In his book The Metaphor of God Incarnate (p. 69-71), John Hick quotes Frank Weston (1871-1924), a Trinitarian bishop who served in Africa. Weston asks: "How can the Logos as self-limited be the subject of the passion, the agony, the desolation and death upon the cross, and yet at the same moment be the living and life-giving Son of God?"
Weston's own answer is: "No one has answered the question, no one can answer it."
Why did Weston continue to affirm the Incarnation in light of his own admission? He writes that those who believe in the Incarnation of Christ "wisely refuse to limit the divine power by the measure of what is possible to man. And with them we may well pause; fortifying our faith by the contemplation of the Father's love and omnipotence, in the face of the supreme mystery of redemption."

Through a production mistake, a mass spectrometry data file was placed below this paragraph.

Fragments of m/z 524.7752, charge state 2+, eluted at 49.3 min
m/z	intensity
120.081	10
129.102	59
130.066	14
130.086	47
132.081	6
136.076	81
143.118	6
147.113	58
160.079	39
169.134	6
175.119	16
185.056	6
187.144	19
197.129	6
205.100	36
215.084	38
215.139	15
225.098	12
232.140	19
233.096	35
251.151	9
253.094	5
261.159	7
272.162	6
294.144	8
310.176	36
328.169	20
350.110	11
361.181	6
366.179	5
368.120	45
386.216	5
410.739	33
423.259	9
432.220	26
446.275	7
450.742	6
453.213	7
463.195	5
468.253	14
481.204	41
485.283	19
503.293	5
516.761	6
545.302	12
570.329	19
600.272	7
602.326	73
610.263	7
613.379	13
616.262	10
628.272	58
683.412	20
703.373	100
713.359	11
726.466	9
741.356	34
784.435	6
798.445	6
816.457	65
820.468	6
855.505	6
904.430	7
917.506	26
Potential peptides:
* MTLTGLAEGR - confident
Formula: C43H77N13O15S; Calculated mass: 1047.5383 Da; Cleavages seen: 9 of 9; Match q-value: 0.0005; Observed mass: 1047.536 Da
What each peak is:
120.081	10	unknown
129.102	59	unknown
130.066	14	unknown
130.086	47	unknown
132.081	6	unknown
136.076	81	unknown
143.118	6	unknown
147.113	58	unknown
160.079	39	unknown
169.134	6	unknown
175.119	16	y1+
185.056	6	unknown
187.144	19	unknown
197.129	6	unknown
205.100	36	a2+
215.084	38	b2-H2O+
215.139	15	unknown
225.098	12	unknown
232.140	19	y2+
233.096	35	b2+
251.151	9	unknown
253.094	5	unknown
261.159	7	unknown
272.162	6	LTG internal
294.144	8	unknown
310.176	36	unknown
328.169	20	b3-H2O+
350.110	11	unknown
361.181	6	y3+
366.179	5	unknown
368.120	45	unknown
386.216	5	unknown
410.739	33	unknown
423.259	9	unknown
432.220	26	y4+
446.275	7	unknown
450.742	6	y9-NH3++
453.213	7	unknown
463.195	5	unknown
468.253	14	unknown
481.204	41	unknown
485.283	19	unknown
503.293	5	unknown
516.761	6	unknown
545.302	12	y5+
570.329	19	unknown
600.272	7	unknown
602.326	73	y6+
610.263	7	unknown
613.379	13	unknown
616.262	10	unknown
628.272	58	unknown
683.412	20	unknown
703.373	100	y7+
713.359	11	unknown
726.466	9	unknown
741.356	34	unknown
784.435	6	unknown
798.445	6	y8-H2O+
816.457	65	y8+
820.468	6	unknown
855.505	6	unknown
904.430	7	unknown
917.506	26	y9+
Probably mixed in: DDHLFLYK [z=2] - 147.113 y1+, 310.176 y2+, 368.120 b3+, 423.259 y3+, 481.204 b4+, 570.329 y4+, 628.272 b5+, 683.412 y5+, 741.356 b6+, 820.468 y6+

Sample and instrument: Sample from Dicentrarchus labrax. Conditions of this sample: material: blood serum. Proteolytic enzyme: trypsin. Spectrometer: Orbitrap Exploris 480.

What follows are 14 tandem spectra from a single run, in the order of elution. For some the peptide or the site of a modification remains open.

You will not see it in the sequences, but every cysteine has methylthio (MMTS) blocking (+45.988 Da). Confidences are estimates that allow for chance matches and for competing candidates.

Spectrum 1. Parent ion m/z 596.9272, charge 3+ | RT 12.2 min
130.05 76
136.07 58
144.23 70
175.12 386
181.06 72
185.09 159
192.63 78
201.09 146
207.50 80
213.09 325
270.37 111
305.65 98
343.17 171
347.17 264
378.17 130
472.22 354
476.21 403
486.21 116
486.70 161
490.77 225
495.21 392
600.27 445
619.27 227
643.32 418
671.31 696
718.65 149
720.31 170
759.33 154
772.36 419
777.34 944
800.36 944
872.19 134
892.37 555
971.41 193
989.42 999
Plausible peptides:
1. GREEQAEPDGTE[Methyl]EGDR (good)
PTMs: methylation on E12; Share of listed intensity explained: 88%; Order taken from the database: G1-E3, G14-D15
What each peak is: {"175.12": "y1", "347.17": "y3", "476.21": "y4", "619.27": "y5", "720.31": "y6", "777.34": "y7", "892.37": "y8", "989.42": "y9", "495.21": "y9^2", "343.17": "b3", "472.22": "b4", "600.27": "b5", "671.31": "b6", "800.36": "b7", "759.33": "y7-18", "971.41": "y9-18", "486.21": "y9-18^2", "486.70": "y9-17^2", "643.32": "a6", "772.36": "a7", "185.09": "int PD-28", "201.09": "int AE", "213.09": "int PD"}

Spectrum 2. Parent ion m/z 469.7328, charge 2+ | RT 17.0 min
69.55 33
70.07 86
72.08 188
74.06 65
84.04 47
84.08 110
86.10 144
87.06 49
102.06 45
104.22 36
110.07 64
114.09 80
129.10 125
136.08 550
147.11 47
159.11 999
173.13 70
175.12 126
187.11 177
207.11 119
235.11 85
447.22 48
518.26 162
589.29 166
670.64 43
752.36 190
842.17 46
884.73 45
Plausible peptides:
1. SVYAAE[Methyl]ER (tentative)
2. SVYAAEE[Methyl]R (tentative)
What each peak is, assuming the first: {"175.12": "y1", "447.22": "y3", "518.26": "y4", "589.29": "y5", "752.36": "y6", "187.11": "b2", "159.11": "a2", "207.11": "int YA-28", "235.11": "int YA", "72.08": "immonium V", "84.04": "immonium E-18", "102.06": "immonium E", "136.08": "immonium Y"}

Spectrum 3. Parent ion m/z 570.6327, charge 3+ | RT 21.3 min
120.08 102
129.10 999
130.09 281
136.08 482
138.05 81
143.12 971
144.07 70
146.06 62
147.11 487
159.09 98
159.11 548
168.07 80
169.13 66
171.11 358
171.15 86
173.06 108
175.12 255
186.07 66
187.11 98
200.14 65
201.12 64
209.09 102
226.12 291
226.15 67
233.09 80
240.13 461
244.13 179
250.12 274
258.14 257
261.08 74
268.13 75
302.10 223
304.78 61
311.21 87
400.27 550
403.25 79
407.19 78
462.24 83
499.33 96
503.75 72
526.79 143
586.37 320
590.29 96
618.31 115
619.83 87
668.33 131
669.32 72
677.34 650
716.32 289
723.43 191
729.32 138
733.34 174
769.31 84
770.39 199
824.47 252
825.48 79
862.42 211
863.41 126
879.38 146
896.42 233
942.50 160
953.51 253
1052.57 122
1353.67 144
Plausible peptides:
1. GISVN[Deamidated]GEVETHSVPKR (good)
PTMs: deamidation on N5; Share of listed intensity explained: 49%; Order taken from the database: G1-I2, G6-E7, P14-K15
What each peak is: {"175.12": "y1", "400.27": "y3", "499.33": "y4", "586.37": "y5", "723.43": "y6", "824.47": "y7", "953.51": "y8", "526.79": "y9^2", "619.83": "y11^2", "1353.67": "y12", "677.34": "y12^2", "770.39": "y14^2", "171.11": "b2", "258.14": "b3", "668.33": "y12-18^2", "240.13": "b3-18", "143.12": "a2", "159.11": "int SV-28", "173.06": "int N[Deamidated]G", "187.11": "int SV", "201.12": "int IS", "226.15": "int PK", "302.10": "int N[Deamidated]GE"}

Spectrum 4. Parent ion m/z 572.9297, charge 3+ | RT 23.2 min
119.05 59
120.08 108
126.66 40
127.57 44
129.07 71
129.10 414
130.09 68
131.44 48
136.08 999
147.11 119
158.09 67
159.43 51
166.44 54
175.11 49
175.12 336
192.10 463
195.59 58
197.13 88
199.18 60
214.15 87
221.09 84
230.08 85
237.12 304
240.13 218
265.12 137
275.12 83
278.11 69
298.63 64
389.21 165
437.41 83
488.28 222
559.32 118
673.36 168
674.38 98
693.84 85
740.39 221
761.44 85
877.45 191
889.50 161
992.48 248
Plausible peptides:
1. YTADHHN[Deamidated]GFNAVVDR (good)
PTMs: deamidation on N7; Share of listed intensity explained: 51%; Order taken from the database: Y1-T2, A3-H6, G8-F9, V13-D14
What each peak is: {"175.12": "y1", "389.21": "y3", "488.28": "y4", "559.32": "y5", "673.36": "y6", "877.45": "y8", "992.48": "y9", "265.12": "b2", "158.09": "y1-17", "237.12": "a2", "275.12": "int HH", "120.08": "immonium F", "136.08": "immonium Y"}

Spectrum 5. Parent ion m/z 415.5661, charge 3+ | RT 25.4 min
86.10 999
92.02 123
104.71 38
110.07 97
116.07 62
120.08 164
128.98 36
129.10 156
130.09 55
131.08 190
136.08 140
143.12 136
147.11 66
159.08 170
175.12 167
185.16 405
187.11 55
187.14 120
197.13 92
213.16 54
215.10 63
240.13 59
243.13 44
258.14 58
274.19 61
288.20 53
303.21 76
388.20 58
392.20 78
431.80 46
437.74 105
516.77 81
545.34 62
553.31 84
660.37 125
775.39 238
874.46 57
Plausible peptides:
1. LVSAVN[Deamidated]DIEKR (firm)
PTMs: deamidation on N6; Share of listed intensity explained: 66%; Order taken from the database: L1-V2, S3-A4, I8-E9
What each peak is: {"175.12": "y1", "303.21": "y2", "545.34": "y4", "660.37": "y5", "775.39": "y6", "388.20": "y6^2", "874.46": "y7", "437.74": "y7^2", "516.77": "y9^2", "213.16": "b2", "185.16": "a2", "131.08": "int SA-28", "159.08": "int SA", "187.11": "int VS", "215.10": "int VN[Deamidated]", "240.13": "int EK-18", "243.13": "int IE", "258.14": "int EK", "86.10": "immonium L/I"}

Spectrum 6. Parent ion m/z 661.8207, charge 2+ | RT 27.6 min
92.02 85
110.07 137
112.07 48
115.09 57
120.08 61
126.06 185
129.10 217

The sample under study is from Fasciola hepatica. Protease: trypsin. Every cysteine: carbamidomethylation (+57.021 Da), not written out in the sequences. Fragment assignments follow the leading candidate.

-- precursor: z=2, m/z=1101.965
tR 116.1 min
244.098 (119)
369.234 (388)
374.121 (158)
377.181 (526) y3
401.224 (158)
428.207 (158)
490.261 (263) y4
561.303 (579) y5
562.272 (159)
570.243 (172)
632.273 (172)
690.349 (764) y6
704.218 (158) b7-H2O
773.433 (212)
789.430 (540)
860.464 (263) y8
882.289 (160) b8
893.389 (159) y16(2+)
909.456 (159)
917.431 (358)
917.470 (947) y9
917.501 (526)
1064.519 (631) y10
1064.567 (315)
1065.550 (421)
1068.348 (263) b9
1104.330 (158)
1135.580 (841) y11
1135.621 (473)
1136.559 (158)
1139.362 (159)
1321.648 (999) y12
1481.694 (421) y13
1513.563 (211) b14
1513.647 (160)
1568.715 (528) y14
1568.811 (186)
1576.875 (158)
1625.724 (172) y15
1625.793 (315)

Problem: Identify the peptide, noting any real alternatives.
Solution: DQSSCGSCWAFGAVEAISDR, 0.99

In other words, Weston appeals to divine mystery rather than try to understand the Incarnation in the light of unaided or natural reason. Admittedly, he does try to set forth analogies that may show the plausibility of the divine mystery; nevertheless, Weston faithfully adhered to his view that the Incarnation is a divine mystery. Hick points out that Weston is not alone in this regard.